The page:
The history of the Silver Dollar Room in Toronto
The Silver Dollar Room was a place you could trace back to Toronto's early days of rock'n'roll and rhythm & blues. While a new version of it is coming back as part of an apartment development, it was closed back in 2017 after one final epic show.
Back in the 1800s, the first buildings erected at its former site on Spadina were a few small cottages that were part of a market garden owned by Robert Milligan.
The cottages were demolished in 1882 to make way for a three floor YMCA. In 1900, John J. Powell opened the Waverley Hotel (the second "e" would be dropped from the sign in the 80s for unexplained reasons), and for the next 50 years it would be run by his family.
Over the years the hotel was expanded a few times, but it wasn't until 1958 that the Silver Dollar was constructed as a lounge for the hotel, which was no longer operated by the Powell family by that point.
Opening on January 1, 1958, the Silver Dollar was also known as the Buck, and originally featured Tommy Danton and the Echoes as the house band.
By the mid-sixties, the hotel and bar had become much seedier than the upscale establishment it had started life as.
Martin Luther King Jr.'s killer James Earl Ray is believed to have stayed at the hotel and frequented the bar while on the run from the law, although he later claimed he'd never heard of the place.
Other reports of violence and crime associated with the place litter the newspaper reports of the time, and the Silver Dollar began operating as a strip club.
However, live musicians still provided the tunes, and it was a key incubator for the city's emerging jazz and blues musicians. Sax players like Jim Heineman, Bobby Brough, and Glenn McDonald would often socialise and jam there, and performing musicians were given special discounts on rooms.
By the 70s, the cheap rents and downtown location attracted artists and writers, including the "People's Poet" Milton Acorn.
Acorn lived at the hotel from 1970 until 1977, and even kept a writing room there until 1981. He is said to have frequently changed rooms while I lived there, as he was paranoid that the RCMP were surveilling him.
The rest of the 70s and 80s saw the hotel and bar continue to struggle through rough times. Authorities raided the place and laid 233 charges in 1978 for selling liquor to intoxicated patrons, and another bust in 1987 led to 16 people arrested for prostitution-related offences.
The opening paragraph of Elmore Leonard's 1989 novel Killshot immortalized the seedy allure of the bar, which was also featured in the movie version:
"Try to come along Spadina Avenue, see that goddam Silver Dollar sign, hundreds of light bulbs in your face, and not be drawn in there."
That iconic sign was briefly covered up in 1992, when new operators changed the name to Jonny Vegas, but that didn't last long.
The interior murals were redone in 1994, which is also around the point when Downchild Blues Band bassist Gary Kendall took over-booking.
Kendall's talent buying helped the club maintain and solidify its status as a key blues venue in the city, and he continued in that role until parting ways with the club in 2010.
While it was best known for blues, over the years the Silver Dollar also began hosting rock, bluegrass and even punk shows. Long-running indie showcase institution Elvis Monday took up residence there for a while, and garage rock bands like the Deadly Snakes played there regularly.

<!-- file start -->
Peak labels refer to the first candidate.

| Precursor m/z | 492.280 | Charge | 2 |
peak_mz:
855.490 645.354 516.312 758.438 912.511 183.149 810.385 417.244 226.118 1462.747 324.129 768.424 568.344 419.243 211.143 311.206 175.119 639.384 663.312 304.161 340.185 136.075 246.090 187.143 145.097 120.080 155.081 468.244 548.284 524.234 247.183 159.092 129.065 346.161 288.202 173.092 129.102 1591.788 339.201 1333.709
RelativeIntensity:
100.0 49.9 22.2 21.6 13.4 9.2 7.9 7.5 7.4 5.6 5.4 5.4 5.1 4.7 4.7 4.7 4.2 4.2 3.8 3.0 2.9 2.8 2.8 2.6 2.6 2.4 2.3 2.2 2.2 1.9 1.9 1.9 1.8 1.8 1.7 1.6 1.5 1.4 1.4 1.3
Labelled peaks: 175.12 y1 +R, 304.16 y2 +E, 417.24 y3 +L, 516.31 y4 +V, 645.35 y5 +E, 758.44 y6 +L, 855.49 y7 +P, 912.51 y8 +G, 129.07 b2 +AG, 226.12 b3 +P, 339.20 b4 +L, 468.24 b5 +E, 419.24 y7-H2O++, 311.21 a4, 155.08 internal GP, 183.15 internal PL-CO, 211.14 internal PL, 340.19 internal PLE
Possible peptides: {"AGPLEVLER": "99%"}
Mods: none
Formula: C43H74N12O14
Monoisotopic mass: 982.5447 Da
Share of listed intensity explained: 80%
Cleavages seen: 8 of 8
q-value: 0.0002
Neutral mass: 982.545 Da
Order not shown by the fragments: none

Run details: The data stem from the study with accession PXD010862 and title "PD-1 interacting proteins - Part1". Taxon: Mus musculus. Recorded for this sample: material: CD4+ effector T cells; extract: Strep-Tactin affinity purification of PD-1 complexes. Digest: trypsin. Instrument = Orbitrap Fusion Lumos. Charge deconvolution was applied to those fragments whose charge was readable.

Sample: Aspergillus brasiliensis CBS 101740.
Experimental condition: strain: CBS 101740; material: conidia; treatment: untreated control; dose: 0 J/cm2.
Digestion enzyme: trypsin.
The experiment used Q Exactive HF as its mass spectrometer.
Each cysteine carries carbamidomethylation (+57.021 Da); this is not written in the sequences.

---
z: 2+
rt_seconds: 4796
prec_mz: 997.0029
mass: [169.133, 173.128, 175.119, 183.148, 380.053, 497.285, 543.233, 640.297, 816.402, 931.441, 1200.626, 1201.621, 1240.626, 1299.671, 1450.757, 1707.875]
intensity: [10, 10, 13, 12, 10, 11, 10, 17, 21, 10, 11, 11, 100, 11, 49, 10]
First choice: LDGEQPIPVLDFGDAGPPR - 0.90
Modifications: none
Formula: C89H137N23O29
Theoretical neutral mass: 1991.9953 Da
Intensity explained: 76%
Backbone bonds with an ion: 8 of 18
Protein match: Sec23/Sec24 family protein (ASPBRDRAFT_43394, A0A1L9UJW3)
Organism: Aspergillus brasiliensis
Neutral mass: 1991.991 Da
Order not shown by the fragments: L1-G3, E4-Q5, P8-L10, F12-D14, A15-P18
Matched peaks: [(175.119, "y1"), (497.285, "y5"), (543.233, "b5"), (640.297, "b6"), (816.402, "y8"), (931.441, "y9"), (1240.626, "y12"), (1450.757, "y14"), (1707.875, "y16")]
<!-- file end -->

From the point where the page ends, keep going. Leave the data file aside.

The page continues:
The basement of the hotel was turned into an after hours dance club, which was initially called Buzz, but later turned into the Comfort Zone.
The Zone's all-day Sunday parties are infamously debauched, and could feel like a time capsule of the original rave era. In some periods it also hosted live music, but was primarily known for DJ music and marathon parties.
The rock'n'roll side of the bar began to be even more of the focus in 2003, when legendarily colourful booker Dan Burke began throwing shows there, mixing his nights in with the bluegrass and blues shows throughout the week.
Over the years he became the primary booker, and turned the Silver Dollar into a key venue for the garage rock scene. For bigger events and festivals, the Comfort Zone was sometimes used as an auxiliary space, and there was a staircase connecting the two venues.
Over the years the Silver Dollar played host to an impressive range of talent, especially considering how small the room was.
Blues legends like Bobby Bland and Curley Bridges played there (the latter recording a live album), but it was where indie bands like Death From Above 1979 played many of their early shows.
International stars like Bob Dylan and Levon Helm graced its stage, as well as Canadian icons like the Barenaked Ladies and Blue Rodeo.
For at least 15 years the club was owned by David and Elsa Yarmus, and the building itself was owned by the Wynn Group since the mid-80s.
Originally the Wynn family hoped to demolish both the hotel and the bar to build a 20 floor privately run student housing complex, which predictably came up against neighbourhood opposition from residents concerned about the height, as well as being worried about the impact of a large concentration of low cost non-permanent housing.
Then councillor Adam Vaughan described the proposed development as "effectively a high-rise rooming house", and Toronto city council agreed, rejecting the proposal.
The new development will include an outdoor rooftop pool, yoga room and entertainment kitchen for cooking classes. The Silver Dollar is said to be returning there as a live music venue at some point in the future.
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